Texas Church Shooter Was Able To Purchase Guns Because Air Force Screwed Up

Devin Kelley was able to buy guns that he couldn't legally own because the Air Force made a mistake.

Sutherland Springs, TX - Devin Kelley, the shooter who murdered 26 people at the First Baptist Church on Sunday, was able to purchase guns because the U.S. Air Force didn't submit his criminal history to the FBI, as required.

Officials spoke in confidentiality, and said that he was convicted of assault in a 2012 Air Force court martial, according to PBS.

That assault occurred when Kelley "intentionally" fractured his infant stepson's skull and assaulted his wife.

According to court records, Kelley was accused of choking his wife, pulling her hair, and kicking her.

Retired Colonel Don Christensen, former Air Force chief prosecutor, said that Kelley pled to intentionally fracturing his stepson's skull.

Kelley was sentenced to 12 months in a military prison, received a reduction in military rank, and was given a dishonorable discharge in 2014, according to Fox News.

Late Monday afternoon, Air Force officials confirmed that Kelley's criminal record was not entered into the federal database used to conduct background checks on citizens looking to purchase a firearm.

No reason was given as to why that occurred.

Pentagon rules for convictions of military personnel in crimes such as assault are required to be submitted to the FBI's Criminal Justice Investigation Services Division. The information would then show up when someone applied for a permit to purchase a gun.

Kelley has also been charged with cruelty to animals, outside of the military.

In August, 2014, when he was living in Colorado Springs, he jumped on and repeatedly punched his underweight Husky puppy. He denied beating the dog, and said he had jumped on it when it became aggressive toward another dog. He received a deferred prosecution for that charge.

His history of abuse followed him to Texas shortly after his 2014 discharge, when deputies were called to his parents' house after his girlfriend told a friend that he was abusing her.

Deputies said that when they arrived, they were told that the call was "a misunderstanding."

Police believe that a Ruger AR-556 rifle found at the church was Kelley's weapon of choice. Two additional handguns, a Glock 9 mm and a Ruger .22 caliber, were found in his vehicle. Police said that all three guns were purchased by Kelley.

In a statement, Academy Sports Outdoors, a chain sporting goods store, told Fox News that Kelley had purchased two guns on two separate dates at two separate locations in San Antonio. They said that one gun was purchased in 2016, and a second gun was purchased in 2017.

"We confirmed that both sales were approved by the National Instant Criminal Background Check System (NICS). We are cooperating with law enforcement as they investigate further.”

Texas DPS Regional Director Martin Freeman said Kelley did not have a license to carry a concealed handgun, but had a "non-commissioned, unarmed private security license similar to a security guard at a concert-type situation."

The license was for a job at a water park in New Braunfels, which he was fired from after working only six weeks.

In a statement, a spokesperson for Schlitterbahn New Braunfels confirmed that Kelley was terminated, and also said that he had passed his criminal background check to get the job.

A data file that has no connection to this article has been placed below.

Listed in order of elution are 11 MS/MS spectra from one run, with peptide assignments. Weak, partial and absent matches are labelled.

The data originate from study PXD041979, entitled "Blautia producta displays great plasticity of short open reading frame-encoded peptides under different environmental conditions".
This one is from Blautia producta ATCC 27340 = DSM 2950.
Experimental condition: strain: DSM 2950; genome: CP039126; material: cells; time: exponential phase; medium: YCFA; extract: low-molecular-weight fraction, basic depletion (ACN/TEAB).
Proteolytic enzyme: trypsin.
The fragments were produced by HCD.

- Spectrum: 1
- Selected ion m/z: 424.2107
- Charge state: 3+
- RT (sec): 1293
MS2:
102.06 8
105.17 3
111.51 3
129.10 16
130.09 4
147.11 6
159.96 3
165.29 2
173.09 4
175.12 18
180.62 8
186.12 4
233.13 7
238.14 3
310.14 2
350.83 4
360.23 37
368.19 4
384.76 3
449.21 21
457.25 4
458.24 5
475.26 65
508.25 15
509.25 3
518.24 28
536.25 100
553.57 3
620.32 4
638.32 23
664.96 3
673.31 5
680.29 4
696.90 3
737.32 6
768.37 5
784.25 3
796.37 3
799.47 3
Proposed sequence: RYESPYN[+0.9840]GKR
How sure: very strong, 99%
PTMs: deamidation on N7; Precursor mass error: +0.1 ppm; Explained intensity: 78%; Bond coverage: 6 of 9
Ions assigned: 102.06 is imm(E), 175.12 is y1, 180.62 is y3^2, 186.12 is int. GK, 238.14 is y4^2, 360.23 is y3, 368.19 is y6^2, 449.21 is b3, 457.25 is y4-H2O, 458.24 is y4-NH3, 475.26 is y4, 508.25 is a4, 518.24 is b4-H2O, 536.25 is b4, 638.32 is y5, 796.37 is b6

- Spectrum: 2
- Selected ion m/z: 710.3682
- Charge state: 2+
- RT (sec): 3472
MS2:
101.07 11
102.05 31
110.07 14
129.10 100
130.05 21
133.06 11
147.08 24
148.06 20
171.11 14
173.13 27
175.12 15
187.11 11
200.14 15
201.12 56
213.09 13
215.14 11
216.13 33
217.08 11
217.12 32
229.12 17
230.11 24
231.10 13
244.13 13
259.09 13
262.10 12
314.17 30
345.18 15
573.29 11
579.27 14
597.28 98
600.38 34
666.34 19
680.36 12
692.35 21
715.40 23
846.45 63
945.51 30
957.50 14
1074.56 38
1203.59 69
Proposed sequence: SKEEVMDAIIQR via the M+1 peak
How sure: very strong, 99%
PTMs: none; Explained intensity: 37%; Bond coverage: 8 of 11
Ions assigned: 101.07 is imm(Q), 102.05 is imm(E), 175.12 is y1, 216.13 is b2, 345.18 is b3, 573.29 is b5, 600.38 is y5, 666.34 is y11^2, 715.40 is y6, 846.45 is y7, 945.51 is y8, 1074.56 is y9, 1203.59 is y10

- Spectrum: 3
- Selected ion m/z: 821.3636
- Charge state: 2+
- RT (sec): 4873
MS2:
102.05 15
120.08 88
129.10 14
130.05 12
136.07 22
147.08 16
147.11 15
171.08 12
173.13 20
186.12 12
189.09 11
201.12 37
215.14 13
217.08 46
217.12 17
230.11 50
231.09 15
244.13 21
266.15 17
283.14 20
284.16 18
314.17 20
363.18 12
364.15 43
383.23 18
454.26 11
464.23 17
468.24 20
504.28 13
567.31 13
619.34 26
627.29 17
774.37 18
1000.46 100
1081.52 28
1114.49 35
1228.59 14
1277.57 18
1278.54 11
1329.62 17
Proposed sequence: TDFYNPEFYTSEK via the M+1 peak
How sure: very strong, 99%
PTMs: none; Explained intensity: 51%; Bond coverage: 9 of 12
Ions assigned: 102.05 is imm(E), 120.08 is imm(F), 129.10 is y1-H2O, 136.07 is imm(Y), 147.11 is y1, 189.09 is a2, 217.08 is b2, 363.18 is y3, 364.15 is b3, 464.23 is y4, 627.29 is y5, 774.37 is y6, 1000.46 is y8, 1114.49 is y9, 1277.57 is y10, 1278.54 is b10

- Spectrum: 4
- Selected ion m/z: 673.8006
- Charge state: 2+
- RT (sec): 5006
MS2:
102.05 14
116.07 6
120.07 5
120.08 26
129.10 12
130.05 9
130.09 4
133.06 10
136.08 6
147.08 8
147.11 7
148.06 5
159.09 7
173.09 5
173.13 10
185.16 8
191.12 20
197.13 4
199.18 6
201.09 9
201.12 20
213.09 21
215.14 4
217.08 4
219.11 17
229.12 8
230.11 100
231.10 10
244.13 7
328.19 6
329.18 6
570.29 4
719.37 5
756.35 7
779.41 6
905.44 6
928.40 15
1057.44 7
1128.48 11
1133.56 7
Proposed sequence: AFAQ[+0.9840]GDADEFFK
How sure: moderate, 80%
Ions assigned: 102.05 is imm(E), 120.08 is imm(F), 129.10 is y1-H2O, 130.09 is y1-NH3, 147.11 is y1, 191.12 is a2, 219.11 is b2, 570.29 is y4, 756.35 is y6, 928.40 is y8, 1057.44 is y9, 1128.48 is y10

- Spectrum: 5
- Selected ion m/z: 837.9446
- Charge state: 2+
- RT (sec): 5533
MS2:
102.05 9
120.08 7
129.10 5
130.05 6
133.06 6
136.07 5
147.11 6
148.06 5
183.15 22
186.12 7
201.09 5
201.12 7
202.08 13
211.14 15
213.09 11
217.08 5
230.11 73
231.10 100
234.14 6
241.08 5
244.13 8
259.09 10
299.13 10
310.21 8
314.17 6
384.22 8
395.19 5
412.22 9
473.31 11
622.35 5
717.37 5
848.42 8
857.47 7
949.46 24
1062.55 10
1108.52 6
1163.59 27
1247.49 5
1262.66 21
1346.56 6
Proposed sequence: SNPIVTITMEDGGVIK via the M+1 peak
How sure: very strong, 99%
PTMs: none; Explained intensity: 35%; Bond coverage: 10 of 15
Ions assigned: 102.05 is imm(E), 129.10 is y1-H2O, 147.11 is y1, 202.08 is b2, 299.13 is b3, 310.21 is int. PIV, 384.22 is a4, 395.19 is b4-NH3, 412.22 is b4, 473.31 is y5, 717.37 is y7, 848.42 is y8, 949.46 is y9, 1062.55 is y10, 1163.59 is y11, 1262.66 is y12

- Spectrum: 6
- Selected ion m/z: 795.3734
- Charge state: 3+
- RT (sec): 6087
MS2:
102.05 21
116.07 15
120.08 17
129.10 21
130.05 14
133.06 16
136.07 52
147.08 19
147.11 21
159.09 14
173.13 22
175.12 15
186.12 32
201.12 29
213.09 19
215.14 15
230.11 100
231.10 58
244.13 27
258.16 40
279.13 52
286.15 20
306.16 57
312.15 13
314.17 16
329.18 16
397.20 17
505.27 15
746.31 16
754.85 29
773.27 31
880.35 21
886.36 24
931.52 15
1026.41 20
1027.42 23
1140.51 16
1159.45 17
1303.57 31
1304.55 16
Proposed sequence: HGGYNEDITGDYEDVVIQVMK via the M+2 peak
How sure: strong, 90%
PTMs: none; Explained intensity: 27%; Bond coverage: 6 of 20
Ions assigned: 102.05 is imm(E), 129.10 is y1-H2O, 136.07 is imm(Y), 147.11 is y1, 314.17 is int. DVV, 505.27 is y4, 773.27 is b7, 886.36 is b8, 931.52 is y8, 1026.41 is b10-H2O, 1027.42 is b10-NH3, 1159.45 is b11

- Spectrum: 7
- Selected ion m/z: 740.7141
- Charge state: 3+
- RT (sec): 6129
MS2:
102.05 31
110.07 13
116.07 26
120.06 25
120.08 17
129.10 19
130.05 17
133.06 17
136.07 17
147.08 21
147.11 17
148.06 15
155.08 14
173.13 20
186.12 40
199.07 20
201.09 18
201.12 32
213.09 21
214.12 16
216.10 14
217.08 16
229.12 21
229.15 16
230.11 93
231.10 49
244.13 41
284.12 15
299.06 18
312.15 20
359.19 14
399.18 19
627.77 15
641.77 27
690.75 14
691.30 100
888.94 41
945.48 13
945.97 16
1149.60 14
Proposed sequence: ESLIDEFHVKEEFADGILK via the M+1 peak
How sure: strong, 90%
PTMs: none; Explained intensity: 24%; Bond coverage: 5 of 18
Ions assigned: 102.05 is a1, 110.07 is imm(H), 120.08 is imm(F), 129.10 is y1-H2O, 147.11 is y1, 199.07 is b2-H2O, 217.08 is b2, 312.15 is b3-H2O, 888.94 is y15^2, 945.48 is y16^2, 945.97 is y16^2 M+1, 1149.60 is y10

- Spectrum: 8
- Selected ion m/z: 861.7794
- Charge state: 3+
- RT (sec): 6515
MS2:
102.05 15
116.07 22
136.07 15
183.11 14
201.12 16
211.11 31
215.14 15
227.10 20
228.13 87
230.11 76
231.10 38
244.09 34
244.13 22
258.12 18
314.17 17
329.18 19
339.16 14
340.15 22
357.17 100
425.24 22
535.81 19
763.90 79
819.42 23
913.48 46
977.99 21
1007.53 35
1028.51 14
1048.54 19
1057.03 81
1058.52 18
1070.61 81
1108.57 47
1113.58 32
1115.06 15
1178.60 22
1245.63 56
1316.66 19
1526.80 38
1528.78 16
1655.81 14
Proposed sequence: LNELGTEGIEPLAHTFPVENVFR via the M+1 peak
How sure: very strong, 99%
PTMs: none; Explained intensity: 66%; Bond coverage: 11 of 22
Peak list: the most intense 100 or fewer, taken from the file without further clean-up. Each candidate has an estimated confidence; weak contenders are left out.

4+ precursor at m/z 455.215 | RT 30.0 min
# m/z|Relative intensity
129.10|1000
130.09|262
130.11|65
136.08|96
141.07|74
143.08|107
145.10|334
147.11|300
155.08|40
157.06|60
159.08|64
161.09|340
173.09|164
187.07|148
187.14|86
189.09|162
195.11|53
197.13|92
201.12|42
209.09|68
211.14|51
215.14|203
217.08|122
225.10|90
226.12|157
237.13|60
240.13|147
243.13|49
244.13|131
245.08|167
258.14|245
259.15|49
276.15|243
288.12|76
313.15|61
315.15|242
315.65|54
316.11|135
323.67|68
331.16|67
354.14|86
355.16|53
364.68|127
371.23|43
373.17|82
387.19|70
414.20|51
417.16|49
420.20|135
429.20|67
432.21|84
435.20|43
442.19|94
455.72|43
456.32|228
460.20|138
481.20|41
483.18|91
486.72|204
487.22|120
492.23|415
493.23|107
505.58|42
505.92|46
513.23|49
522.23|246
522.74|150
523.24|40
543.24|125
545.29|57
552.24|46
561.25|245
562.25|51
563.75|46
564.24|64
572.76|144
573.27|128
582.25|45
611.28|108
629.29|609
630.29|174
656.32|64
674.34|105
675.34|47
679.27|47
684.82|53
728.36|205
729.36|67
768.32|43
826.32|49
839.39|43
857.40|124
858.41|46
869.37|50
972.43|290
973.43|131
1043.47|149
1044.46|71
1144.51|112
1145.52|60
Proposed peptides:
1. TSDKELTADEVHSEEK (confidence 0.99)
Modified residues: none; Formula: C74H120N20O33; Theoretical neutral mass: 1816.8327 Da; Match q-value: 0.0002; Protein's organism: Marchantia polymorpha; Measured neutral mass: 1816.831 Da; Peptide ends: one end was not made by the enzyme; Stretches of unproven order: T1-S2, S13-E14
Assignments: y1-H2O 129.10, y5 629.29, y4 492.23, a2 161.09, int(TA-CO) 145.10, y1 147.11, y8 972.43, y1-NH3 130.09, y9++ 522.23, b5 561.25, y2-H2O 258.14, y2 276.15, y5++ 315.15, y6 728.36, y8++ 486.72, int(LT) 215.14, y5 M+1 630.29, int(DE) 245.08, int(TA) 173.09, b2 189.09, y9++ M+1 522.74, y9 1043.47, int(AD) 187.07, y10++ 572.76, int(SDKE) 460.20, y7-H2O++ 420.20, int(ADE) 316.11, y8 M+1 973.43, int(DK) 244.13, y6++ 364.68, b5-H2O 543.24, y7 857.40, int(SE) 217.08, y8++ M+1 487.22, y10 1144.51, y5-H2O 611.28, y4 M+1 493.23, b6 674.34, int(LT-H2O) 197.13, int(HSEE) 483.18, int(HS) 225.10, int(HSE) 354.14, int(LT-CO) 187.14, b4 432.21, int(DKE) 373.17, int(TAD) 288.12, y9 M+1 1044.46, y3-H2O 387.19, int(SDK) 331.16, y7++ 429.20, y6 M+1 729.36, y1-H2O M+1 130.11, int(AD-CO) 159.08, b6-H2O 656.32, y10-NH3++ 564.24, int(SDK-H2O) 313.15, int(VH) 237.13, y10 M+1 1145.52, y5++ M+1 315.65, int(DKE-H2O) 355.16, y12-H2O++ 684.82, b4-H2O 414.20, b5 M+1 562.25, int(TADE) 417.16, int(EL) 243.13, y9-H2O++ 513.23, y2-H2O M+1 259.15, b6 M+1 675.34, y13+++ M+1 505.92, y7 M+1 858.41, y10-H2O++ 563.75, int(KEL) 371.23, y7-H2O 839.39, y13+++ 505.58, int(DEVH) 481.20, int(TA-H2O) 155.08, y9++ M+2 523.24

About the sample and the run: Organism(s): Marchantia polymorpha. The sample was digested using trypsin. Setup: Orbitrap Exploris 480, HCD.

One victim from the mass shooting was Kelley's 71-year-old grandmother-in-law, Lula Woicinski White.

It has also been confirmed that Kelley sent his mother-in-law threatening text messages prior to the shooting. She attends church there but did not attend on Sunday.

Texas DPS Regional Director Martin Freeman said that there "was a domestic situation within the gunman's family."

After hero Stephen Willeford confronted and shot Kelly after the massacre, Kelley fled, and Willeford and another resident pursued his vehicle. During the pursuit, Kelley texted his father to tell him that he had been shot, and "didn't think he was going to make it."

The motive for Kelley's shooting spree is not believed to be religiously or racially-motivated, and terrorism is not suspected. It does appear that Kelley targeted the church that was attended by his second wife's family, according to the Texas DPS.

So what about his ANTIFA posts on his Facebook? That's not terriorism?

And his FB page (prior to being shut down) listed several atheist groups he followed, too, as well as Antifa.

And prior to his FB page being taken down, he followed several atheist groups, too.

What does being atheist have to do with being criminally insane or a felon possessing weapons? I’m an atheist yet I’ve never made a terrorist attack or threat. Little bit liberal minded from the sounds of things. What’s worst is religious bible thumping types think they are above the rest of the world, yet if u think about it everything in the Bible contradicts the 10 commandments as well as shows those who read it that it’s actually a fictional story if anything at all. For instance: God made Adam and Eve who had 2 male children. Cain killed Abel and was forced out of the garden of eden and went on a long journey where he met other people and found a wife. Where did those other people come from if there’s no story of their creation?

@Pisseddude you have not read the bible have you because what you just wrote is mostly wrong and most of the people and storys in the bible are factual by historical records and the others that where not recorded anywhere other than the bible are starting to be proven and found plus the wraths and miracles of god are shown to be scientifically possible.

@johnzero, most of what you said is false... Especially since most of those records you're talking about were written down long after the supposed events took place...

Also, his point is that his atheism likely had nothing to do with his actions.

false